I think it's important for distributions to do their own due diligence when doing license checking, so if there is a central resource it should be used as an additional hurdle that needs to be jumped to get into a distribution.
At present in Debian, it's the Package Maintainer's responsibility to ensure that the package's Copyright file reflects the copyrights of the files contained. Even so, when a new package is uploaded, the ftp-masters also check the copyrights.
A central resource should be something that allows alerts about broken copyrights/licenses to be shared, so that people don't have to waste effort packaging something only to later discover that the license is toxic -- instead the first victim could report it, and future prospective packagers could save themselves the effort by checking it against the central database.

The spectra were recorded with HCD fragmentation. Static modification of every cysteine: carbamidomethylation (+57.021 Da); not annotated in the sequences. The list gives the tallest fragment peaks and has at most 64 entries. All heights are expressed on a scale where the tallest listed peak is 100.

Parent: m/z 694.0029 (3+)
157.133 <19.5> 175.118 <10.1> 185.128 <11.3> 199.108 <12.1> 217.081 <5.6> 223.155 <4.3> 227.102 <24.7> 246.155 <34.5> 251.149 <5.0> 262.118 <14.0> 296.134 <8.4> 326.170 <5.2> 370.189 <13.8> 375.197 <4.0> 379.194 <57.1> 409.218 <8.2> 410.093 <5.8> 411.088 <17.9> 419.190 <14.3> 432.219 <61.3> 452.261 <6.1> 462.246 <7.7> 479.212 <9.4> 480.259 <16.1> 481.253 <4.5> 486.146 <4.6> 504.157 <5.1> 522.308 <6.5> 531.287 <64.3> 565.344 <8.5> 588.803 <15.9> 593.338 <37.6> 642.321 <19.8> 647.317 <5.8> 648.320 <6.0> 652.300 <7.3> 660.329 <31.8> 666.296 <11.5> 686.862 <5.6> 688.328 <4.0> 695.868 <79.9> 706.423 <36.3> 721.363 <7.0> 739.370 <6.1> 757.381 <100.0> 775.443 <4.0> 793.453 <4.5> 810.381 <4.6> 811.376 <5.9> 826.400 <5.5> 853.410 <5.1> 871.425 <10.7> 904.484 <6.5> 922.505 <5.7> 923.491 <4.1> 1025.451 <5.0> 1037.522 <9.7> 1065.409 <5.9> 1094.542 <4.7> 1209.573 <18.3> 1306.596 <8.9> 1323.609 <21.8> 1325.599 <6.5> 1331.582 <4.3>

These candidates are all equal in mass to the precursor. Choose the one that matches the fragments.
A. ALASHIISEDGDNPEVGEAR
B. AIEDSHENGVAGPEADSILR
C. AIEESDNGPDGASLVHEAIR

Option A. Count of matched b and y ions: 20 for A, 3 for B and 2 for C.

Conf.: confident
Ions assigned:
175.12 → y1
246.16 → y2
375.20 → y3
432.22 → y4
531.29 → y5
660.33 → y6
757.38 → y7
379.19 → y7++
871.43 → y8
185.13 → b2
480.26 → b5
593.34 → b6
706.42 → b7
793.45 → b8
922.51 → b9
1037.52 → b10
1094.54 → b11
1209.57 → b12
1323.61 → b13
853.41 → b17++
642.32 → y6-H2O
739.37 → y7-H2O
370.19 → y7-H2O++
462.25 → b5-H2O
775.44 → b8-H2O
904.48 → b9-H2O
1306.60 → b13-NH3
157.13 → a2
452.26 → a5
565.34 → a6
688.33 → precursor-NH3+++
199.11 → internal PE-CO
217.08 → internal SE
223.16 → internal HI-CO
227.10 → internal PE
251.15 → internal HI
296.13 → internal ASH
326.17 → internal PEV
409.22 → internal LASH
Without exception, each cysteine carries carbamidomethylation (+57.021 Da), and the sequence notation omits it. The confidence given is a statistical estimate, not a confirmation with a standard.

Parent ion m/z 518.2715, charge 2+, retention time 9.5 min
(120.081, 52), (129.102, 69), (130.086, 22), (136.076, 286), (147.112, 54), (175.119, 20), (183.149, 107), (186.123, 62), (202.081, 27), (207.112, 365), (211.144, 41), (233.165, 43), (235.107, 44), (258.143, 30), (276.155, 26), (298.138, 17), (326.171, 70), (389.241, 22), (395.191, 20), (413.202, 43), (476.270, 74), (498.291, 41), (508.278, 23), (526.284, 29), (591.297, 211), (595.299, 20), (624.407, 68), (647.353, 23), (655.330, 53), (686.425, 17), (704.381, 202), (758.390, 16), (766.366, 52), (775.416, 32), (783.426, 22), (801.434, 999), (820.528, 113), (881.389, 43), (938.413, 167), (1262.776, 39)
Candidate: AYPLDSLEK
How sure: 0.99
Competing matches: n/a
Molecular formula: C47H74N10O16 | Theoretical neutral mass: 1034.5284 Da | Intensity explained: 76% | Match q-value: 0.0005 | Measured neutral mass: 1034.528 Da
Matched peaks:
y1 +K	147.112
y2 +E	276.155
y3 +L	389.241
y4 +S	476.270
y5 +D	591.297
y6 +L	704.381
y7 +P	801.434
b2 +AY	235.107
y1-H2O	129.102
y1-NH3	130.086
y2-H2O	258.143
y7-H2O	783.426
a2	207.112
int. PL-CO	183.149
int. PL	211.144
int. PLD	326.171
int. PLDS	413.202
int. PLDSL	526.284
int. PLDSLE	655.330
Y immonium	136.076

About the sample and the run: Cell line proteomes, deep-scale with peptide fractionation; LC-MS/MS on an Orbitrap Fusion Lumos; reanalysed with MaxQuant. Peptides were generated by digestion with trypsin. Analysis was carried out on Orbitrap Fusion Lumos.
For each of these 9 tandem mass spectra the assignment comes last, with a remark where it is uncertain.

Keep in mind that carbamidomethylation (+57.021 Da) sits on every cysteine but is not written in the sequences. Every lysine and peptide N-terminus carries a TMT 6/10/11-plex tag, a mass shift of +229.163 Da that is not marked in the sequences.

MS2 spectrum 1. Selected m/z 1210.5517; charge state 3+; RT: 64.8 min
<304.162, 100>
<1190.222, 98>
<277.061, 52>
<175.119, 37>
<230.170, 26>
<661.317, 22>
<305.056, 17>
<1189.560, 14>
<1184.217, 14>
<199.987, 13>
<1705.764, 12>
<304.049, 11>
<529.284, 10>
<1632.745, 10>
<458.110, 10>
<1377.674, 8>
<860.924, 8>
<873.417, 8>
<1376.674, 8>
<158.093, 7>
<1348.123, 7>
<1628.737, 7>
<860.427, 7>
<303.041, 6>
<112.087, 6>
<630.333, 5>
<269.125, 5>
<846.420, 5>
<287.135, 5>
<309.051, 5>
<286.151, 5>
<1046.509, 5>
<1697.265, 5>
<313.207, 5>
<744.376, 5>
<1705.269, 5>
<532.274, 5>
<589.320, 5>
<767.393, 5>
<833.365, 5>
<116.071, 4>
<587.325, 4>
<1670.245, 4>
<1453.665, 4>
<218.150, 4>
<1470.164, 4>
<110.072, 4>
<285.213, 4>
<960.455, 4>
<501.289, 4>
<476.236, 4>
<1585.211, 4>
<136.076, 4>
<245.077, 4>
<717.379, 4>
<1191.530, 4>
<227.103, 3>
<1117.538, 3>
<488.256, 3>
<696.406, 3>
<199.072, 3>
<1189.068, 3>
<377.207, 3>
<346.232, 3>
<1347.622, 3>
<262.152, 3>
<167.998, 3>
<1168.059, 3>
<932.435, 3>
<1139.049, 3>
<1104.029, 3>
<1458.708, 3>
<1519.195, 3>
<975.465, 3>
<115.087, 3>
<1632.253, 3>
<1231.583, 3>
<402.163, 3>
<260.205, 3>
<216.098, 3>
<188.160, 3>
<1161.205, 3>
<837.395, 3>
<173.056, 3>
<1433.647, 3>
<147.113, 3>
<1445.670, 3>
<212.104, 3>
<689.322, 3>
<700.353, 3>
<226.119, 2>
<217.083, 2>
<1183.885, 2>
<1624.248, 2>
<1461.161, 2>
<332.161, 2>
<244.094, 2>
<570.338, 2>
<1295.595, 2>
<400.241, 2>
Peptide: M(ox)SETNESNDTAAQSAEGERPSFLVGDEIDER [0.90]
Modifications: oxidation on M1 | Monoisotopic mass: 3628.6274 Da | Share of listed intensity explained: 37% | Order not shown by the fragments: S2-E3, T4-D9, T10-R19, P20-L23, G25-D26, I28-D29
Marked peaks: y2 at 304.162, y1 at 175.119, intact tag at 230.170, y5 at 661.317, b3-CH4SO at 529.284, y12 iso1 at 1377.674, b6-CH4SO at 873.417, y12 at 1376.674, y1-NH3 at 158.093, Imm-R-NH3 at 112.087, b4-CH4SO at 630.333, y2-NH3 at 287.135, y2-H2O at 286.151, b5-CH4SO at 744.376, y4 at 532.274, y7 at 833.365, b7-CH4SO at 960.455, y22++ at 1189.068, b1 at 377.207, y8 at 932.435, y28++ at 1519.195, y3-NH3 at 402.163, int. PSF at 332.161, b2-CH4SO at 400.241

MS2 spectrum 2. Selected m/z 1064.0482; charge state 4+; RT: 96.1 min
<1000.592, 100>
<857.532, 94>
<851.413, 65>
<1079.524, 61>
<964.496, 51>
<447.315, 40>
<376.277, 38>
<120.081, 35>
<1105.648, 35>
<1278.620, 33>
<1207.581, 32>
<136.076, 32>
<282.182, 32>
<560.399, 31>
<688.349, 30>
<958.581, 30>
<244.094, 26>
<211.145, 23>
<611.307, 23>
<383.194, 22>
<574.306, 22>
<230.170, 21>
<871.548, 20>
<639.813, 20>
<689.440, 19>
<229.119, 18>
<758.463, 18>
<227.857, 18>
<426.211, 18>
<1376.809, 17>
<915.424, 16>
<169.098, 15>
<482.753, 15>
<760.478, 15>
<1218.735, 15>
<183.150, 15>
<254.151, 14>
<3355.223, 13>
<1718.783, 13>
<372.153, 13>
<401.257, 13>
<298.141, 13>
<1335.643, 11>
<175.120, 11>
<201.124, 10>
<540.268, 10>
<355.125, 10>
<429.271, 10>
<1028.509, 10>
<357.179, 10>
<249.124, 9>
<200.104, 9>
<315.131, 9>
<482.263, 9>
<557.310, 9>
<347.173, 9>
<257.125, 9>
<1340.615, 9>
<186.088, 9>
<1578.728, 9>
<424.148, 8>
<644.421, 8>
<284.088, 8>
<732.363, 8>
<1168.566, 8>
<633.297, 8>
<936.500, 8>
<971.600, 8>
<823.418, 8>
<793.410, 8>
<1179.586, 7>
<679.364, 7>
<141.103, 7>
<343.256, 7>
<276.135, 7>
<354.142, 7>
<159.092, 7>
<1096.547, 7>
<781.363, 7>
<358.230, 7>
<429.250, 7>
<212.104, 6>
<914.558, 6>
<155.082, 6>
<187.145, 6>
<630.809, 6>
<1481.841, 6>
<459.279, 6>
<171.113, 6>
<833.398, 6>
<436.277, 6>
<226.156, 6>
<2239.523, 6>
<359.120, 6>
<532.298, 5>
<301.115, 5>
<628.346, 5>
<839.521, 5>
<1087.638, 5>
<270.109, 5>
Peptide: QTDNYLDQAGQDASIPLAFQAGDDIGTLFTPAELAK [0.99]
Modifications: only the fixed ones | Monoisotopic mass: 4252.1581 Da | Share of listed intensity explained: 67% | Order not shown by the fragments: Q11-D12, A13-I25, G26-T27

In Debian's case, the posting of an ITP (Intent To Package) could provoke a database lookup that would automatically alert the maintainer that issues had previously been reported against their package.
Instead of wasting the effort and enthusiasm in useless packaging, they could then perhaps put effort into working with the upstream to fix the problem.
So, it should not be a license approvals database, but a license warnings database.